Pipes available to EMS go from small (EMS UHF/VHF radio) to medium/large (3G and 4G cellular or other broadband wireless). While larger pipes usually cost more, this is not always true. If your public safety system is, or will be, using 4G cellular or a dedicated public safety broadband wireless system, you just may get a medium/large pipe at a relatively low cost. Of course, you may “get what you got” if that’s all there is.
Whatever the case, always remember that privately owned cellular systems are intended to meet commercial, not public safety needs. Barring availability, the answer to the question of what size and type of pipe is needed goes directly to what the intended purpose of the system is.
Wired (Interfacility) vs. Wireless (Mobile/EMS) Telemedicine
In the wired world, whether internal (intranet, LAN) or external (Internet), a “network connection” usually gives you access to a large, reliable and nearly continuous (low latency) pipe that allows you to receive voice, text or images that usually, but not always, appear in perfect order. For example, in VOIP (Voice Over Internet Protocol), digitized voice information is broken into “packets” of data that may not arrive at their destination in the same order they were sent. VOIP software “re-orders” these arriving packets to correct this. Unfortunately, sometimes latencies or data losses are such that successful reconstruction is not possible, hence the VOIP voice breakups and the “speckled” images you sometimes see on TV.
The wireless world is quite different and, despite the remarkable improvements over the past 5 years, wireless communications do not always give you that large, reliable and consistent pipe. While today’s cellular systems work as well as they do, never forget that they operate on a slender thread that may be easily broken or damaged. Variable bandwidth, latency, momentary dropouts or complete loss of connectivity are issues affecting transmission performance such as we see with cellular, Skype or Vonage. What this means is that the software that manages data in wireless systems must be far more robust than that used in wired systems. Compounding this, in the wireless world, these delays are unpredictable and highly variable, making them difficult to correct. Aside from voice breakups, which may be unacceptable for critical, life-saving communications, these delays play havoc with remote controls (such as camera controls). For example, when remotely directing a camera to a particular destination, latency delays not only affect your ability to visualize the distant image in real time, but may also cause your camera to overshoot the target. And what happens during a long dropout or complete disconnect in the critical environment of an ambulance? The system must automatically detect the disconnect and quickly reestablish connectivity, which is not as easy to do as it may sound. There are also environmental factors (temperature, vibration and rough handling) that accompany ambulance-based equipment.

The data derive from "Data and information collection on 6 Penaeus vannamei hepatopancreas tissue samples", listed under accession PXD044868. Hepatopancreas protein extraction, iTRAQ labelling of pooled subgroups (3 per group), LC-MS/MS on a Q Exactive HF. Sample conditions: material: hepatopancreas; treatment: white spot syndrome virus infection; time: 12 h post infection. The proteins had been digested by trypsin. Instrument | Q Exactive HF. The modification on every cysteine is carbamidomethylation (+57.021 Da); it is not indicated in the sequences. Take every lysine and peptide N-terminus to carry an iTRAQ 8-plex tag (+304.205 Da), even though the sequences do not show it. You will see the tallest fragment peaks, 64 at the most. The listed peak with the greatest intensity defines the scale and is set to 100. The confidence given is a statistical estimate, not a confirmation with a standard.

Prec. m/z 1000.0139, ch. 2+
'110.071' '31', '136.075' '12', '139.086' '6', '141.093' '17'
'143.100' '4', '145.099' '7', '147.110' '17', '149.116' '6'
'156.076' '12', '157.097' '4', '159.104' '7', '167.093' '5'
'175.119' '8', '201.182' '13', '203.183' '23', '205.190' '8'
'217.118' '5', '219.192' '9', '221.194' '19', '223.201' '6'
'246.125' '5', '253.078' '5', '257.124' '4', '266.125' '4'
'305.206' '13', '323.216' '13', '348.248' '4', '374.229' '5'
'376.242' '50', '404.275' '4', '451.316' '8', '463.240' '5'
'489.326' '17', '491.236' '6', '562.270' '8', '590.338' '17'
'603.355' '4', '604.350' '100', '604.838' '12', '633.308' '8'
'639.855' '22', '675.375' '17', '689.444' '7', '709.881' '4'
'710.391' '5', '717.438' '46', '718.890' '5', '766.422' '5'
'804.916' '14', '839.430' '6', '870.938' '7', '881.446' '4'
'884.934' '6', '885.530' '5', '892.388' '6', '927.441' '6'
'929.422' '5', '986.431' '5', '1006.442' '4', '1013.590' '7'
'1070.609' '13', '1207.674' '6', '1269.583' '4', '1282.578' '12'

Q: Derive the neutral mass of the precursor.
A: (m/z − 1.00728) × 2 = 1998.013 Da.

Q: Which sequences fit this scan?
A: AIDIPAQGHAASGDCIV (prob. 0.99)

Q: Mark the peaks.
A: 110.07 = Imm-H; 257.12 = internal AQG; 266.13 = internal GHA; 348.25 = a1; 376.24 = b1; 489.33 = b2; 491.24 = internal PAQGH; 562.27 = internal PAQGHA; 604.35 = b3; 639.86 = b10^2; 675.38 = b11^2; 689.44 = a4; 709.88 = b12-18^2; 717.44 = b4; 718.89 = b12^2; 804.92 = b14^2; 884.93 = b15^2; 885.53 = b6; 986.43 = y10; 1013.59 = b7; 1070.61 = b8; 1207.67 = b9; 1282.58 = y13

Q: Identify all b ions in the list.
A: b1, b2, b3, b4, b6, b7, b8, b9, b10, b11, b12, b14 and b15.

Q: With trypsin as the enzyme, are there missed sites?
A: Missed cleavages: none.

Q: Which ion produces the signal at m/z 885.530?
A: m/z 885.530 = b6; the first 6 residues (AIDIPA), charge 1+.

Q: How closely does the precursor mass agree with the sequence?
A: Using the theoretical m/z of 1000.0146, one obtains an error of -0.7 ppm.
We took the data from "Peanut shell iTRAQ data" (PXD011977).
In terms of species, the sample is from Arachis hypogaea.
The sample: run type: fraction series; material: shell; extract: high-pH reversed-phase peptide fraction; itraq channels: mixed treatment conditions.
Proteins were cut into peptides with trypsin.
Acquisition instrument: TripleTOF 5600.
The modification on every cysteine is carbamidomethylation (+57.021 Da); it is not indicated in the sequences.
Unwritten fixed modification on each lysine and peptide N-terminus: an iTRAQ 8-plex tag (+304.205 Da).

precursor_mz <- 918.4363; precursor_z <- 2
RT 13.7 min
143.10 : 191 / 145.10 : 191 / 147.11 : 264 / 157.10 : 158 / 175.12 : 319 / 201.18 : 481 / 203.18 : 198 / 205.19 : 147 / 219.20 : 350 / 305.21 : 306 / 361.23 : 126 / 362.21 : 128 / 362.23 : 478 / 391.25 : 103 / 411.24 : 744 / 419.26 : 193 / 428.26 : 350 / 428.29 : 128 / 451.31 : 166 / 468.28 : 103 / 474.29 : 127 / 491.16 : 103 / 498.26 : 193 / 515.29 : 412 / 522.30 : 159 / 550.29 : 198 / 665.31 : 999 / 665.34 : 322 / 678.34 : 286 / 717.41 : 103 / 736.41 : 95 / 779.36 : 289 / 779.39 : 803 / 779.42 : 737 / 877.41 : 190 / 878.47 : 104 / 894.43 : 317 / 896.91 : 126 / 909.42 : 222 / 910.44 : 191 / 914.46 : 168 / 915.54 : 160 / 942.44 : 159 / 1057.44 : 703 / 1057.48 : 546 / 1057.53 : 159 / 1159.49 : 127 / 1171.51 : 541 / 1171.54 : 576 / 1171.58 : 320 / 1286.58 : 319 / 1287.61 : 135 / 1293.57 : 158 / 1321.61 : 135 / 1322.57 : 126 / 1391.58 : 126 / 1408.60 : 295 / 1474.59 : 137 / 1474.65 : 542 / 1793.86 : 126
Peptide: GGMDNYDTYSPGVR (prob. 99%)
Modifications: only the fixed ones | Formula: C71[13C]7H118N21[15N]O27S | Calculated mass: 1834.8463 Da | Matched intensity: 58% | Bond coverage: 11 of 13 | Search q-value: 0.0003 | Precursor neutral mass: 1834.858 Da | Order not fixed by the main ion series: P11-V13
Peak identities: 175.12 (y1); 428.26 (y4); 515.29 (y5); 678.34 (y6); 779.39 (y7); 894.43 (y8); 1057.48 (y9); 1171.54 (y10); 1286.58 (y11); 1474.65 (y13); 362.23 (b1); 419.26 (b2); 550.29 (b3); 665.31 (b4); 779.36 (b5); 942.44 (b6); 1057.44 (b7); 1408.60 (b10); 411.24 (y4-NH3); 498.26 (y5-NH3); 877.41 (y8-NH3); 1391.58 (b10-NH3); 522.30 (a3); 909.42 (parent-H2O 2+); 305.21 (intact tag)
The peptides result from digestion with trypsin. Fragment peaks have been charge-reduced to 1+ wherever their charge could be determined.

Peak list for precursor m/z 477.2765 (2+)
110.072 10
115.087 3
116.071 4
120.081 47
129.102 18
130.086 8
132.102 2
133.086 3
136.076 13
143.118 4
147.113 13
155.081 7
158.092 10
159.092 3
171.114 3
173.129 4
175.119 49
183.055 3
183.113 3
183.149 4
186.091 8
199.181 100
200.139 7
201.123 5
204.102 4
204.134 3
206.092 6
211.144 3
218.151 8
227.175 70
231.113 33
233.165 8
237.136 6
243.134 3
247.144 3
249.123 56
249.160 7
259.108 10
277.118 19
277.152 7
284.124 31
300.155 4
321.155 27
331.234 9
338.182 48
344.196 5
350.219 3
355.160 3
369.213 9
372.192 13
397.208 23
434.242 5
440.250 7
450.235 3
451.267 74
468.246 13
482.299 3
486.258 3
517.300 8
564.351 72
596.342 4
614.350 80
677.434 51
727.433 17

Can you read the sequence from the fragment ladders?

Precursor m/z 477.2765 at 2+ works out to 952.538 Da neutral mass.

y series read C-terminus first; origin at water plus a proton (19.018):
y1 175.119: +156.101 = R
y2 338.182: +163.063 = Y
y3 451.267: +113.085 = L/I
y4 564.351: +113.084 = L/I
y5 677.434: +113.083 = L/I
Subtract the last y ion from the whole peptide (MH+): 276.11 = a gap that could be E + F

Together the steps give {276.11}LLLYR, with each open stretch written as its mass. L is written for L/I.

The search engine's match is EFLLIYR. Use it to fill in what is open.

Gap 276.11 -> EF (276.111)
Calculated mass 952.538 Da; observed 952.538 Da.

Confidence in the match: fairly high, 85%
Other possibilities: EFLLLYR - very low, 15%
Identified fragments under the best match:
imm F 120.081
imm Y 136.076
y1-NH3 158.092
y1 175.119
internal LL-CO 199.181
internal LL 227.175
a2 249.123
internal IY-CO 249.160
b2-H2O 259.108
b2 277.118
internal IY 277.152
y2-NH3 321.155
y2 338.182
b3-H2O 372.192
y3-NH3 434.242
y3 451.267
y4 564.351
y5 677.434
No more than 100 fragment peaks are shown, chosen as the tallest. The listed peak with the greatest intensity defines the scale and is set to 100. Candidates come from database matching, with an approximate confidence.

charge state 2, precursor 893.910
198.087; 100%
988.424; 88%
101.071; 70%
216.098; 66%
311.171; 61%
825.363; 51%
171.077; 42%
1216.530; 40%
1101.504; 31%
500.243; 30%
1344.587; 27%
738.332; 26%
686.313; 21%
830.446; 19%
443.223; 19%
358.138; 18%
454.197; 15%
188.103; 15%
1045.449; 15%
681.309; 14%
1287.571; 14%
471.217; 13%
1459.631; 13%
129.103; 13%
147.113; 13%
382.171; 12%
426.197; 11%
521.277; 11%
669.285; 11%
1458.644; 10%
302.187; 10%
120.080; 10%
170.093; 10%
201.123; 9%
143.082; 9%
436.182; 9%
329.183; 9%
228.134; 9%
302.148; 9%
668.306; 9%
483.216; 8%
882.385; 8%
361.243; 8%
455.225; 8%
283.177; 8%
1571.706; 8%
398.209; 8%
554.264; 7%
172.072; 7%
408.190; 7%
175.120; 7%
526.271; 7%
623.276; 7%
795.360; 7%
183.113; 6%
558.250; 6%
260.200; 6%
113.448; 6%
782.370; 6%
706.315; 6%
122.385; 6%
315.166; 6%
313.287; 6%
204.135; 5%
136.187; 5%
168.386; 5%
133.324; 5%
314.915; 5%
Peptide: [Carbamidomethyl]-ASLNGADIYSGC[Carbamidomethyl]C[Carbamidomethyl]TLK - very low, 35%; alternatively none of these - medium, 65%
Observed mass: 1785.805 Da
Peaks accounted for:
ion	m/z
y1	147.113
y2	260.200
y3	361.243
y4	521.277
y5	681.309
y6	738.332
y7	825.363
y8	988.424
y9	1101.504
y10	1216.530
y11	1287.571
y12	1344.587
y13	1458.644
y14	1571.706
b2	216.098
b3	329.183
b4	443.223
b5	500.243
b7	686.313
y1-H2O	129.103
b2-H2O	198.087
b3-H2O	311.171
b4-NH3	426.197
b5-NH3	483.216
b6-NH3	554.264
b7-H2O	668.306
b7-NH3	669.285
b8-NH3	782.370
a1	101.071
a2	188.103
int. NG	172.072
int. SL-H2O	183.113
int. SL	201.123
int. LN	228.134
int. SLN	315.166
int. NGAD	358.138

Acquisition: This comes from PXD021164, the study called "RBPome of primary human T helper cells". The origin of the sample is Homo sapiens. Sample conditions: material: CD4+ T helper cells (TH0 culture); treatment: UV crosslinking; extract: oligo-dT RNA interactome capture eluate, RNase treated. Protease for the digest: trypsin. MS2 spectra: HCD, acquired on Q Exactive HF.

These are only some of the differences between the wired video conferencing systems commonly used for Interfacility telemedicine and a system intended for the mobile environment. The bottom line is this: It is important to understand that wired and wireless telemedicine systems are NOT the same!
IT and HIPAA—Significant Factors
IT (Information Technology) is an important player in any telemedicine system. Every hospital’s IT department is charged with protecting the security of both patient data (HIPAA compliance) and the HIS system. When you consider what IT sees when they look at a telemedicine system comprised of multiple EMS agencies sending different types of patient information into their HIS over a variety of communications means and systems, you can begin to understand their concerns. If you are working with a multi-hospital system, as is not unusual for EMS, the complications grow dramatically. As frustrating as IT may be to work with, it is important to understand their concerns. If you can get IT to understand the needs of a telemedicine system and address their questions and concerns in terms they can understand, you may not have that much trouble with them. You can expect major problems if IT does not understand or is uncomfortable with what you want to do.